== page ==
The misclassification of employees has significant lost revenue ramifications not only for the federal and state governments, but also to the workers themselves who lose out on potential benefits that are typically granted to employees, such as, minimum hourly wages, overtime pay, safety and health standards, medical leave, antidiscrimination laws and access to unemployment insurance and workers’ compensation. It puts honest employers at a competitive disadvantage due to the higher cost of doing business.
Starting in February 2010, the Internal Revenue Service will start its first Employment Tax National Research Project in 25 years. Examinations from this project will be used to collect data for future audits where it is determined that compliance issues exist. The IRS will randomly select 2,000 taxpayers for the next three years for this National Research Project. There is an underlying understanding that one of the primary issues will be the classification of employees.
Watkins Meegan has ex-IRS employees who are familiar with state and federal audits to assist with any business that is a target of these types of investigations.
Comments (0) »
January 6. 2010 | Justin Reid
New proposals to the SBA and SDB Programs
If you’re a small business interested in obtaining a small business certification, you may find it worthwhile to hear of proposed changes affecting Small Business Administration (SBA) and Small Disadvantaged Business (SDB) programs. Changes have also been proposed to small business lending through the SBA and other entities.
Current regulations of joint ventures state that each of these entities may not submit more than three proposals over a two-year period. In some cases, this regulation has resulted in the creation of a second joint venture by small businesses, which is a costly undertaking. New proposed changes to the SBA adjust the limit to three contract awards, rather than proposal submissions over the two-year period. A proposed change for five awards is also pending.
Changes to financial statement reporting requirements have also been proposed. Under these revisions, financial statement reviews must be completed when receipts between $2 million and $10 million are collected. Current regulations require reviews when the concern has between $1 million and $5 million of receipts. Financial statement audits must also be completed when receipts of more than $10 million are received. Current regulations require audits when there are $5 million of receipts.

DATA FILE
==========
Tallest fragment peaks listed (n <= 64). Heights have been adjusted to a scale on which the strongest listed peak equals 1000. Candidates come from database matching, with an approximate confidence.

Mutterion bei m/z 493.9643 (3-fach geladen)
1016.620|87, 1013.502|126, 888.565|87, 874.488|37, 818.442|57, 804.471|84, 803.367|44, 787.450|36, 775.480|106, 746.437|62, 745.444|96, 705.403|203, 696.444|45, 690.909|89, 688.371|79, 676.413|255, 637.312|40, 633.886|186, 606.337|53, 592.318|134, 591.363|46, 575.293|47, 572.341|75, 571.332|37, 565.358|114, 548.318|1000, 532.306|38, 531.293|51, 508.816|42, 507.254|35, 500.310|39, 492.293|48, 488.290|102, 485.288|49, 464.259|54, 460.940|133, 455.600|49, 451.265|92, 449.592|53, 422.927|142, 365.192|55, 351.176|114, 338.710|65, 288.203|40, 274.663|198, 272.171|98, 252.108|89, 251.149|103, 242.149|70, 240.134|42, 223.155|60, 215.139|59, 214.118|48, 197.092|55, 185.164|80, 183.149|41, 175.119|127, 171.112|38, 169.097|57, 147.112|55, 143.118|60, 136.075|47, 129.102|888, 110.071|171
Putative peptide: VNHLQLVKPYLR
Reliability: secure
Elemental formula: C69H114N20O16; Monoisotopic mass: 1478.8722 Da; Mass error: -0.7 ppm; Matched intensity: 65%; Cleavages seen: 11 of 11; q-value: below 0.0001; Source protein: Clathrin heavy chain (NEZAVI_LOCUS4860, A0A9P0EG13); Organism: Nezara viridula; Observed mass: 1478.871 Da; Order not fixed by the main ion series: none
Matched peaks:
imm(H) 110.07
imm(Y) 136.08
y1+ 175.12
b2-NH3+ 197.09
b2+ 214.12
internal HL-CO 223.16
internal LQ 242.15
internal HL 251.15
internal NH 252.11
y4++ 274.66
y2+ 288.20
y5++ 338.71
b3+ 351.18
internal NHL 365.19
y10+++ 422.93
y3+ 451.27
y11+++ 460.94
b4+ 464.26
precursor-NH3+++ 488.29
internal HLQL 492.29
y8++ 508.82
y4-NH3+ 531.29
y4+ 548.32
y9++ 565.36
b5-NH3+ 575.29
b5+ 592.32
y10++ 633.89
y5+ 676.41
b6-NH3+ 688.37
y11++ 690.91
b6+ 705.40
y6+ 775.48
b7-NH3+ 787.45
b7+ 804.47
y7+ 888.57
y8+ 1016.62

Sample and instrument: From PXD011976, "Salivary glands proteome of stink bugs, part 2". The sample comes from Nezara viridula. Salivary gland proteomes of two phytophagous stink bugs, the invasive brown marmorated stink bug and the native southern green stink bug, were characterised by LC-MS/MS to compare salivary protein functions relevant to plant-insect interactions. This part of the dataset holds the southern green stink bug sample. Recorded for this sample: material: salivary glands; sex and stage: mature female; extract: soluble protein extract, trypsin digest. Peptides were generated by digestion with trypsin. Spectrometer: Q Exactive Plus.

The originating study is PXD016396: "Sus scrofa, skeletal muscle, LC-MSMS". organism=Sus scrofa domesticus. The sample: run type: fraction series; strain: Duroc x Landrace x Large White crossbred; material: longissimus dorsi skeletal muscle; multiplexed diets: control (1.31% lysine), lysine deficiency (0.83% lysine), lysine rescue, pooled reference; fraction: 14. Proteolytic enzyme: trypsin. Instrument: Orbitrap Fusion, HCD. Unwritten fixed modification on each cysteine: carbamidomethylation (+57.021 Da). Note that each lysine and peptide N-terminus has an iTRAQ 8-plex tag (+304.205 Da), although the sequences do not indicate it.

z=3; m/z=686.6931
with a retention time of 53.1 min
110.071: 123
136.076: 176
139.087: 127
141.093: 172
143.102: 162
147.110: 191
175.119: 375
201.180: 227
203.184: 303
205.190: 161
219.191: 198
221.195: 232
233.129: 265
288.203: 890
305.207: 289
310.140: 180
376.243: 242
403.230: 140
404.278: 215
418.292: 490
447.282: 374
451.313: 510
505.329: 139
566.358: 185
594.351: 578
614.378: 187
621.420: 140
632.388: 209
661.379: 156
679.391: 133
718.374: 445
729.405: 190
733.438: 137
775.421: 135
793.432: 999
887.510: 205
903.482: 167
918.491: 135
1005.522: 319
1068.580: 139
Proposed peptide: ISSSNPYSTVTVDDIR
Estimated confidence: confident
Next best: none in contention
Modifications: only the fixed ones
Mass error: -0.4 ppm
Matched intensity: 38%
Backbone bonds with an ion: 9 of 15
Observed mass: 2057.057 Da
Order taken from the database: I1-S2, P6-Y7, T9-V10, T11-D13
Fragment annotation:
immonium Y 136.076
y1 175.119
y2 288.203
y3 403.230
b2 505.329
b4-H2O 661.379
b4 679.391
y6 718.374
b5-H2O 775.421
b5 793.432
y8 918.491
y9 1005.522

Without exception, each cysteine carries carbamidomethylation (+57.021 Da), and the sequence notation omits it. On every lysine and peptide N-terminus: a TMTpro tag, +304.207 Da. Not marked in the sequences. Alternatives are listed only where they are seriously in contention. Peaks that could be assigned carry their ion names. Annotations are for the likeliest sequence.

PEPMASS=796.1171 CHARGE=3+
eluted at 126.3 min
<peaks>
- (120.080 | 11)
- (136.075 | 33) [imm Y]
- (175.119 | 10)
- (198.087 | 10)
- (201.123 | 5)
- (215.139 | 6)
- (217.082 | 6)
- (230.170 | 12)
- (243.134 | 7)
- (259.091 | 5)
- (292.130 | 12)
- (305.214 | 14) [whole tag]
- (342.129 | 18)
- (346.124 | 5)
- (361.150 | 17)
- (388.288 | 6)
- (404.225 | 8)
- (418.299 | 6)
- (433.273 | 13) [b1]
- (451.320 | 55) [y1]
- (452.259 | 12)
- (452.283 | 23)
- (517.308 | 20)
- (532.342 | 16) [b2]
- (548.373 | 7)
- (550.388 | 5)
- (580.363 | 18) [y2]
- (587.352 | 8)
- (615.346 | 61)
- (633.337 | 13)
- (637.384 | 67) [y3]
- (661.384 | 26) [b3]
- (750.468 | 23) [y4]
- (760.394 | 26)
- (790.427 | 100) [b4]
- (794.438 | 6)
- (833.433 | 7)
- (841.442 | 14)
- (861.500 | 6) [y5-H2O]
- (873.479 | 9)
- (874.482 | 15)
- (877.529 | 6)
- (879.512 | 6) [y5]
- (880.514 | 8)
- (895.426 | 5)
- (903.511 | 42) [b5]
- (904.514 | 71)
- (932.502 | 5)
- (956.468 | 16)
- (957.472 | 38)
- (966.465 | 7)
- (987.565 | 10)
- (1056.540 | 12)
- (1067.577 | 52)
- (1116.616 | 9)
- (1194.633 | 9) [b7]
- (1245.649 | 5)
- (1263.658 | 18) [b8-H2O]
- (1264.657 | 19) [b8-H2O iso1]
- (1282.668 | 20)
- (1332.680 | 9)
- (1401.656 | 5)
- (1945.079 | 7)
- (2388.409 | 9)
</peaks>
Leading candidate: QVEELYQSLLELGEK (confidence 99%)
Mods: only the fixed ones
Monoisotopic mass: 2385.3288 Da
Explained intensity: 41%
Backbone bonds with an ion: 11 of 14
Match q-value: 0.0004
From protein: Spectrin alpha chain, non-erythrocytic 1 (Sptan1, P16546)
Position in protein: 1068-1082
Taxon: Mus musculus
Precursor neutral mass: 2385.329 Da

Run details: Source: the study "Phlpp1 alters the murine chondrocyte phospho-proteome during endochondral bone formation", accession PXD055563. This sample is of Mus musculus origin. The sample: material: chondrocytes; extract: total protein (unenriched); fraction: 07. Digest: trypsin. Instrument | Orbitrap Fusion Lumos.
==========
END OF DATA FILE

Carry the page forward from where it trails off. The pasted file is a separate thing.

These are just two of the proposed changes and more are in store. Keep your eyes open for the new developments!
Comments (0) »
December 29. 2009 | Bhavesh Vadhani
Increasing Need for Assurance - Why?
What do organizations that provide services like IT hosting, payroll, benefits processing, credit/debit card processing, automated clearing house, XBRL tagging, accounting, and financial support have in common? The need to provide assurance.
Along with an innovative business model and strong industry expertise, one of the key enablers of a company’s growth is the TRUST that is built with its customers, business partners, employees, and other stakeholders. Trust is an essential element of all successful business models, whether the business processes are online or traditional.
The new economy is changing the nature of the relationships we have with our customers, business partners, suppliers, and competitors. In person meetings are infrequent and new technologies can be both powerful and scary. The business world is not about risk avoidance anymore; it’s about risk exploitation and the opportunity that risk generates. With risk a central concept in the market, an organization’s need to provide assurances to its stakeholders is escalating every day. Companies need to demonstrate that they have good internal controls over processes and supporting systems and they are designed and operating effectively and consistently.
So how can you provide this kind of assurance? Start by making sure that you have the right controls in place to support the services you provide. Then you can seek an independent assessment performed by a third party. Some of the widely accepted and used attestation services are: AICPA’s Statement of Auditing Standards No. 70 (SAS 70), Trust Services (SysTrust and WebTrust), and Payment Card Industry (PCI) compliance. Depending on the services an organization offers to its clients, it should explore one of the above certifications and see which one is right for the company and its partners.
Comments (0) »